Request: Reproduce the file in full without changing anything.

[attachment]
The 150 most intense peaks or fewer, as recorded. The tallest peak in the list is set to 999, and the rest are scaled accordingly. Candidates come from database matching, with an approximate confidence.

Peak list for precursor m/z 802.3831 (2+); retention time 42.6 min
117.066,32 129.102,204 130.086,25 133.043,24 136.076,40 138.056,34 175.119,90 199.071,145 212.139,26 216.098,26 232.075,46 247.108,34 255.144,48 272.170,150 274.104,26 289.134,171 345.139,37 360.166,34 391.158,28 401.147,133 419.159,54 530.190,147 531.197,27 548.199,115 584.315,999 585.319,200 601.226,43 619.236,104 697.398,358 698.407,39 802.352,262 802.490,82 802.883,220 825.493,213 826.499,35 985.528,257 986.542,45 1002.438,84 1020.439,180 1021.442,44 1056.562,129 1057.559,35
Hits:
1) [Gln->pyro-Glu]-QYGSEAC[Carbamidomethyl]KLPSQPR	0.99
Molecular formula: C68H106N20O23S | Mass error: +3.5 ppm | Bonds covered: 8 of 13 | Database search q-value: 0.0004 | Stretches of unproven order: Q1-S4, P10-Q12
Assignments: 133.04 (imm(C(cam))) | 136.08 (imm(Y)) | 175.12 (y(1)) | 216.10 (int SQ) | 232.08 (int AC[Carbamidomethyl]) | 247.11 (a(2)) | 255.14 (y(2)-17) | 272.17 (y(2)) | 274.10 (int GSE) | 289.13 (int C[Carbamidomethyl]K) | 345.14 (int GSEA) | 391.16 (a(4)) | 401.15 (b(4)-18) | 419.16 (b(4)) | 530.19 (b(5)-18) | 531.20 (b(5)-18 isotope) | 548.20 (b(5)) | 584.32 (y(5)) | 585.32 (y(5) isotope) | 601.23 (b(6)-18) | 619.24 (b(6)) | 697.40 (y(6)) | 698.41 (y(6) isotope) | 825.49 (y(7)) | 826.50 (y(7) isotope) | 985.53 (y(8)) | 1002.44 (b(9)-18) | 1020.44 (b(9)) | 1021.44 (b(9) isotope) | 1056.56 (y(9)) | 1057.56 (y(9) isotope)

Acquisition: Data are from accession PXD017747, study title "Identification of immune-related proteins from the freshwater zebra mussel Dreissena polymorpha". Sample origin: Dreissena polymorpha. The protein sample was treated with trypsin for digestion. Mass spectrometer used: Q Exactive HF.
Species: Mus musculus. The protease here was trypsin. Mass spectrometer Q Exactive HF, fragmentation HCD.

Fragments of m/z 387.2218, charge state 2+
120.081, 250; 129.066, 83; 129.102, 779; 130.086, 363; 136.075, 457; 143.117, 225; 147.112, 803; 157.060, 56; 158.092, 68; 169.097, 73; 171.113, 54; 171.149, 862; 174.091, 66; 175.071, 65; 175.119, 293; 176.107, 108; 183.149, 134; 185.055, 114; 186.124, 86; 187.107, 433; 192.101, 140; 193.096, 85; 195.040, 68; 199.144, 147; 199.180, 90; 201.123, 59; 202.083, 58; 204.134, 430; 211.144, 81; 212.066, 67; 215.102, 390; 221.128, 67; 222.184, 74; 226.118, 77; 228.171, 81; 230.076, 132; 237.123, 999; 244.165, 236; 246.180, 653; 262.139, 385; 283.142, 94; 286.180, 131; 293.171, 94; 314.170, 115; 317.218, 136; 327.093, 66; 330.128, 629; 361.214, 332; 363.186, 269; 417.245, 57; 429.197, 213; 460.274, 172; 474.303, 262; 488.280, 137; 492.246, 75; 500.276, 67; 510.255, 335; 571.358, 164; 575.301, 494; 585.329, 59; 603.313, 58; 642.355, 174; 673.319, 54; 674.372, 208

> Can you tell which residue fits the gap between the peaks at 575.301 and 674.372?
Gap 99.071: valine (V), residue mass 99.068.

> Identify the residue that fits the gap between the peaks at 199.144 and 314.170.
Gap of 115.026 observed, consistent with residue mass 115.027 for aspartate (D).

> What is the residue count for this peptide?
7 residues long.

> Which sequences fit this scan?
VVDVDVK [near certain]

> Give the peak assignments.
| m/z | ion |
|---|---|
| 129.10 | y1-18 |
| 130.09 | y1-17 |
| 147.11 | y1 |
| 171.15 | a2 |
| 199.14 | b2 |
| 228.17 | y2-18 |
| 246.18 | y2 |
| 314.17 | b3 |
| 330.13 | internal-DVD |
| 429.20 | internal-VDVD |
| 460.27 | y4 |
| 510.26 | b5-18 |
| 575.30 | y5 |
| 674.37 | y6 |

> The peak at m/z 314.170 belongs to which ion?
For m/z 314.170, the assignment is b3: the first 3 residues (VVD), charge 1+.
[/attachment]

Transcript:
The 150 most intense peaks or fewer, as recorded. The tallest peak in the list is set to 999, and the rest are scaled accordingly. Candidates come from database matching, with an approximate confidence.

Peak list for precursor m/z 802.3831 (2+); retention time 42.6 min
117.066,32 129.102,204 130.086,25 133.043,24 136.076,40 138.056,34 175.119,90 199.071,145 212.139,26 216.098,26 232.075,46 247.108,34 255.144,48 272.170,150 274.104,26 289.134,171 345.139,37 360.166,34 391.158,28 401.147,133 419.159,54 530.190,147 531.197,27 548.199,115 584.315,999 585.319,200 601.226,43 619.236,104 697.398,358 698.407,39 802.352,262 802.490,82 802.883,220 825.493,213 826.499,35 985.528,257 986.542,45 1002.438,84 1020.439,180 1021.442,44 1056.562,129 1057.559,35
Hits:
1) [Gln->pyro-Glu]-QYGSEAC[Carbamidomethyl]KLPSQPR	0.99
Molecular formula: C68H106N20O23S | Mass error: +3.5 ppm | Bonds covered: 8 of 13 | Database search q-value: 0.0004 | Stretches of unproven order: Q1-S4, P10-Q12
Assignments: 133.04 (imm(C(cam))) | 136.08 (imm(Y)) | 175.12 (y(1)) | 216.10 (int SQ) | 232.08 (int AC[Carbamidomethyl]) | 247.11 (a(2)) | 255.14 (y(2)-17) | 272.17 (y(2)) | 274.10 (int GSE) | 289.13 (int C[Carbamidomethyl]K) | 345.14 (int GSEA) | 391.16 (a(4)) | 401.15 (b(4)-18) | 419.16 (b(4)) | 530.19 (b(5)-18) | 531.20 (b(5)-18 isotope) | 548.20 (b(5)) | 584.32 (y(5)) | 585.32 (y(5) isotope) | 601.23 (b(6)-18) | 619.24 (b(6)) | 697.40 (y(6)) | 698.41 (y(6) isotope) | 825.49 (y(7)) | 826.50 (y(7) isotope) | 985.53 (y(8)) | 1002.44 (b(9)-18) | 1020.44 (b(9)) | 1021.44 (b(9) isotope) | 1056.56 (y(9)) | 1057.56 (y(9) isotope)

Acquisition: Data are from accession PXD017747, study title "Identification of immune-related proteins from the freshwater zebra mussel Dreissena polymorpha". Sample origin: Dreissena polymorpha. The protein sample was treated with trypsin for digestion. Mass spectrometer used: Q Exactive HF.
Species: Mus musculus. The protease here was trypsin. Mass spectrometer Q Exactive HF, fragmentation HCD.

Fragments of m/z 387.2218, charge state 2+
120.081, 250; 129.066, 83; 129.102, 779; 130.086, 363; 136.075, 457; 143.117, 225; 147.112, 803; 157.060, 56; 158.092, 68; 169.097, 73; 171.113, 54; 171.149, 862; 174.091, 66; 175.071, 65; 175.119, 293; 176.107, 108; 183.149, 134; 185.055, 114; 186.124, 86; 187.107, 433; 192.101, 140; 193.096, 85; 195.040, 68; 199.144, 147; 199.180, 90; 201.123, 59; 202.083, 58; 204.134, 430; 211.144, 81; 212.066, 67; 215.102, 390; 221.128, 67; 222.184, 74; 226.118, 77; 228.171, 81; 230.076, 132; 237.123, 999; 244.165, 236; 246.180, 653; 262.139, 385; 283.142, 94; 286.180, 131; 293.171, 94; 314.170, 115; 317.218, 136; 327.093, 66; 330.128, 629; 361.214, 332; 363.186, 269; 417.245, 57; 429.197, 213; 460.274, 172; 474.303, 262; 488.280, 137; 492.246, 75; 500.276, 67; 510.255, 335; 571.358, 164; 575.301, 494; 585.329, 59; 603.313, 58; 642.355, 174; 673.319, 54; 674.372, 208

> Can you tell which residue fits the gap between the peaks at 575.301 and 674.372?
Gap 99.071: valine (V), residue mass 99.068.

> Identify the residue that fits the gap between the peaks at 199.144 and 314.170.
Gap of 115.026 observed, consistent with residue mass 115.027 for aspartate (D).

> What is the residue count for this peptide?
7 residues long.

> Which sequences fit this scan?
VVDVDVK [near certain]

> Give the peak assignments.
| m/z | ion |
|---|---|
| 129.10 | y1-18 |
| 130.09 | y1-17 |
| 147.11 | y1 |
| 171.15 | a2 |
| 199.14 | b2 |
| 228.17 | y2-18 |
| 246.18 | y2 |
| 314.17 | b3 |
| 330.13 | internal-DVD |
| 429.20 | internal-VDVD |
| 460.27 | y4 |
| 510.26 | b5-18 |
| 575.30 | y5 |
| 674.37 | y6 |

> The peak at m/z 314.170 belongs to which ion?
For m/z 314.170, the assignment is b3: the first 3 residues (VVD), charge 1+.